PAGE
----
Melissa woke sick. Her stomach was churning. When she reached the bathroom, she saw that her skin was covered in sweat. Though she felt cold enough to shiver, she had to have a fever.
Fumbling her phone out of her hoody’s pocket, she looked at the time.
She groaned, proceeding to retch into the small sink. Her uncle’s trailer was not the best place to be sick.
With little thought, she texted her dad so that he would know. (“I’m sick.”)
He’d be working still though, but might check his phone. She didn’t think about it too much as she curled forward to heave again.
“Melissa?” Her uncle had woken up, “Are you okay?”
She felt a prickling at her shoulders and called out, “Leave me alone!” Like any respectable teenager would.
Turning on the water, she splashed it onto her face. It didn’t feel relieving. Instead, the moisture seemed to frustrate her. She took a step back, dramatically placing a hand upon her chest and looking at herself in the mirror as if shocked.
Perhaps it was because she was not alone in the mirror.
There was another girl looking back at her, not as her, but beside her, over her shoulder or what not. She resisted the urge to look back. Melissa knew better.
Instead, she gulped and felt the breath go out of her lungs. Vibratory tremors rippled under her skin. Her gaze sunk to her throat. A deep, dark corruption was visible. It was pulling in the cells… particles… whatever you needed to call it to comprehend it… dragging them deep into an abyss that was not of this world. She could almost hear it calling to her.
Behind her, the girl whispered in a tongue she could not repeat.
Then, she blinked.
And none of it disappeared.
It remained exactly the same, except a forked tongue was dragging along her cheek. Melissa held her breath, shutting her eyes tight and trying to ignore the beating drums, shrill cries for help, murmurings of bargains to be had (at the low, low cost of your soul), patterns of destruction, creation – she felt her head hit the sink as she fainted.
“He’s going to kill me.”
Melissa woke to her uncle muttering the same phrase over and over again.
Horace looked amiss, still in pajamas with tears on his face. Blood coated his hands, arms and face. It had to be blood with how bright red it was. She squinted, looking around and trembling as she looked at her own bloody hands.
Opening her mouth, she didn’t say anything. She continued to look around. They were not in the trailer. Instead, they were in a field.
“Wh-where are we?” She managed, turning to look at Horace.
He didn’t look at her. Instead, he curled up into a ball and cried.
Trying to see if there was anything, but dry grass, Melissa found she couldn’t see much of anything else. There was a strange taste in her mouth.
At least there was silence now. She didn’t like hearing all of what she had… she suppose the bathroom visit had been a dream. But, as she looked to her cowering uncle, this seemed more like the dream.
Drawing her black curls out of the way, she took a determined breath, “Right, which way back to the school?”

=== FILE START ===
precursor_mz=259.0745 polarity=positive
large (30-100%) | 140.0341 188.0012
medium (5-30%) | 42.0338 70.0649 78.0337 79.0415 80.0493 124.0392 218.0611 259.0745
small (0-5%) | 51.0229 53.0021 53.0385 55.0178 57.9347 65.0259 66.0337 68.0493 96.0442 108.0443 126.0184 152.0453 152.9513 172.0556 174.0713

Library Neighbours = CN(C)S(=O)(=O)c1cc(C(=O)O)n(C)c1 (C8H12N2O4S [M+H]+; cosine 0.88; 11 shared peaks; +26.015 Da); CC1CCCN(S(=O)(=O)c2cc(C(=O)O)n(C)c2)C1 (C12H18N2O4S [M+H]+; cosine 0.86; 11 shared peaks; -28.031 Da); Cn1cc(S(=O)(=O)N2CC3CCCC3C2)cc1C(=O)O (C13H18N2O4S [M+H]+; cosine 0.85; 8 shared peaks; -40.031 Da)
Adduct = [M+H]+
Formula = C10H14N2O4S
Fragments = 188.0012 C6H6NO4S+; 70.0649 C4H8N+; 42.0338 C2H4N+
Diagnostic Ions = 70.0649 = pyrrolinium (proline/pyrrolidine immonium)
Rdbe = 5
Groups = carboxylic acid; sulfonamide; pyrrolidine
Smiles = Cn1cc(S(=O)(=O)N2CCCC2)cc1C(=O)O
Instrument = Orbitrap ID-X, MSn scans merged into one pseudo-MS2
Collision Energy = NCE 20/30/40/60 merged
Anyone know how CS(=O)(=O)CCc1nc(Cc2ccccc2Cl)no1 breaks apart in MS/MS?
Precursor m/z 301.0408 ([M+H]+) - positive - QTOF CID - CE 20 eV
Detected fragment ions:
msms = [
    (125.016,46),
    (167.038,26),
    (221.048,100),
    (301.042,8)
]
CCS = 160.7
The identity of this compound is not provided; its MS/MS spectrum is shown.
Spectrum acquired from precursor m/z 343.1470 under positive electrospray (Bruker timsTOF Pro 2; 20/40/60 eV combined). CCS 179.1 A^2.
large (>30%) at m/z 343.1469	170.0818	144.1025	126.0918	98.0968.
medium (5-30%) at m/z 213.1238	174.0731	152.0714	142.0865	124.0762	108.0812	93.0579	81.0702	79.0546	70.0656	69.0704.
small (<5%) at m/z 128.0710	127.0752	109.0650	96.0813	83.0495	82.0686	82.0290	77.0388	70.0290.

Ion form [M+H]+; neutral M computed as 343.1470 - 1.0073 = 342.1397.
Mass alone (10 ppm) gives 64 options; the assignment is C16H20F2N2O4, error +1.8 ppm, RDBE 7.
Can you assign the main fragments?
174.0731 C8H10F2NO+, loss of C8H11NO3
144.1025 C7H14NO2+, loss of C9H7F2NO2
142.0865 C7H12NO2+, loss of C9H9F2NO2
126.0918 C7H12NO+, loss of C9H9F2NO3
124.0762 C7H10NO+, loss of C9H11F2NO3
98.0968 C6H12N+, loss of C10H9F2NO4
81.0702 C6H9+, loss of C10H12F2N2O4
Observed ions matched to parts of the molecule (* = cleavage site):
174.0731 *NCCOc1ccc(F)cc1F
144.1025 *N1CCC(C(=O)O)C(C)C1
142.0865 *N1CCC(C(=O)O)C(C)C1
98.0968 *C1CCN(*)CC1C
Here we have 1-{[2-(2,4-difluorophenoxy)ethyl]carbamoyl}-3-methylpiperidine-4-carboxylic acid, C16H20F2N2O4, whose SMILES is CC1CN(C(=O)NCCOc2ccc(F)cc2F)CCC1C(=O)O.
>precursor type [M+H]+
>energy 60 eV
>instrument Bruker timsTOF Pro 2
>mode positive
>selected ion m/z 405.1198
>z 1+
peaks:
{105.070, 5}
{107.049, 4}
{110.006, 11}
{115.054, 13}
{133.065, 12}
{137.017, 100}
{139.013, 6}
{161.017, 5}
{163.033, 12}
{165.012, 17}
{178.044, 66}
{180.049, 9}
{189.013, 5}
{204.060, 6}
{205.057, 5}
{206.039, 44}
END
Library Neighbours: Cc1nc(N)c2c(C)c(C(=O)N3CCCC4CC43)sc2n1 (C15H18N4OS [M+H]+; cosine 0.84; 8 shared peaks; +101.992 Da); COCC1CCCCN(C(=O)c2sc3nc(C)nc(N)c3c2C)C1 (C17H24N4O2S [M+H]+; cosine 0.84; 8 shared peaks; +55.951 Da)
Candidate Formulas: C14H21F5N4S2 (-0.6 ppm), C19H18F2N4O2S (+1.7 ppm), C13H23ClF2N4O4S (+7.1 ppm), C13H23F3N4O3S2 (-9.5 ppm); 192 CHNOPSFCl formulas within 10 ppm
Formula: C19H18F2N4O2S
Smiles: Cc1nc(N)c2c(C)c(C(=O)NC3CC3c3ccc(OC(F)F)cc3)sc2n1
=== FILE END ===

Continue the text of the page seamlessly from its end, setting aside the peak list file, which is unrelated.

He didn’t answer her, just cried and began to chew away at his bleeding nails.
Frustrated, she huffed and kicked him lightly in the shin, “Which way?!”
Rolling away from her, Horace dug at the ground beneath him.
Why?, Melissa could not figure out. She watched in shock as her uncle began to eat the dirt. “What?” Kneeling down, she knocked the dirt out of his hands, “Stop that! Why are you doing that?”
He looked at her with eyes that seemed so normal at first, but rapidly declined into a dark red that made her stand and quickly step away. She found her breath again when he turned away and continued to eat the dirt.
She had to be dreaming.
This had to be a nightmare.
“It’s not.” A faint voice answered, overlapping whispers on the wind, “This is as real as anything ever is.”
Melissa turned, despite herself, towards the voice.
The girl from the mirror was there.
She was seemingly sweet, unlike last time, and healthy with human characteristics. A normal girl that could easily be someone from her school that she’d just never got around to chatting with before. Melissa relaxed.
“I’m so glad you’re here.” She said, though the words carried little meaning with them. If anything, they came from a shocked subconscious.
“I’m glad too.” The girl said, smiling and taking Melissa’s hand, “I’m here to guide you.”
“You know the way back to the school?” Melissa said, hopefully.
“Oh, I do.” She squeezed her hand, “I know the whole town of Juanita!” Her teeth seemed to sharpen, but maybe it was just the light. Melissa didn’t look too closely, feeling calm and protected by the other’s touch.
They were in the street that led to the school. It was the same street that Melissa had walked with her friends the day before. Chills rattled her bones. Coughing, she fell to her knees as she realized that she wasn’t holding anybody’s hand at all.
“What?” Melissa whispered hoarsely. Looking down at her hands, the blood hadn’t gone away.
Frantic honking interrupted her stuttering thoughts. Turning her head, she was blinded by headlights.
The impact didn’t register at first. Her body lifted into the air with ease. She felt weightless, watching as the scenery passed her by. As she neared the pavement, she heard laughter and singing.
Then, the pain came all at once.
Her nerves fried like green beans in an oily skillet. Tensing, unable to move against the rigid jerking of her joints fighting against the brutal manipulation of reality, she gasped for air so that she could cry.
In the blurry corner of her vision, she could see and hear someone letting loose a stream of curses. She felt jostling, but the stabbing pain began to throb so nothing else could be sensed.
Blackness enveloped Melissa’s consciousness.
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